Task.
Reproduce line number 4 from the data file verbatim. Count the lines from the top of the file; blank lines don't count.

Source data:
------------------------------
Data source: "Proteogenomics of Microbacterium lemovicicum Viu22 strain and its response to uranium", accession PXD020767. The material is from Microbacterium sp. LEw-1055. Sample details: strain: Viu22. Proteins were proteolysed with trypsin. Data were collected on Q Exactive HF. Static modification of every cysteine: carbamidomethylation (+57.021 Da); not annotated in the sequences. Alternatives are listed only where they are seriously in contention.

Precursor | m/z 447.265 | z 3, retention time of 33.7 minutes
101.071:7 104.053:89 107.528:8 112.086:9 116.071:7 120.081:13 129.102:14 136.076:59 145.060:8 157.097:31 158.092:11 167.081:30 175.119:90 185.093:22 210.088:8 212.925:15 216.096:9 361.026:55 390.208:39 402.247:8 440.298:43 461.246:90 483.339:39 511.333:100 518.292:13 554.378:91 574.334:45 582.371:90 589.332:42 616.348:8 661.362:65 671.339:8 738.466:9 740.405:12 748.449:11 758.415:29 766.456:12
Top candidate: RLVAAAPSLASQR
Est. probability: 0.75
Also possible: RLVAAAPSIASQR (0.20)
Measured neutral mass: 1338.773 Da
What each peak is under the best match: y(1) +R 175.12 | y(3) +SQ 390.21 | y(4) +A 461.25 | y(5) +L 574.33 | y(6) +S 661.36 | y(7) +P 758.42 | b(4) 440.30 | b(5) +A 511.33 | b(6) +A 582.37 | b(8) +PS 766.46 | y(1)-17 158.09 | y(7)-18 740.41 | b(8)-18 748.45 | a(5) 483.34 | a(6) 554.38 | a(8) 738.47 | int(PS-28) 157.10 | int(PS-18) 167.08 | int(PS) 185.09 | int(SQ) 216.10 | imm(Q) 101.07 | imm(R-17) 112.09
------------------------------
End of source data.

Top candidate: RLVAAAPSLASQR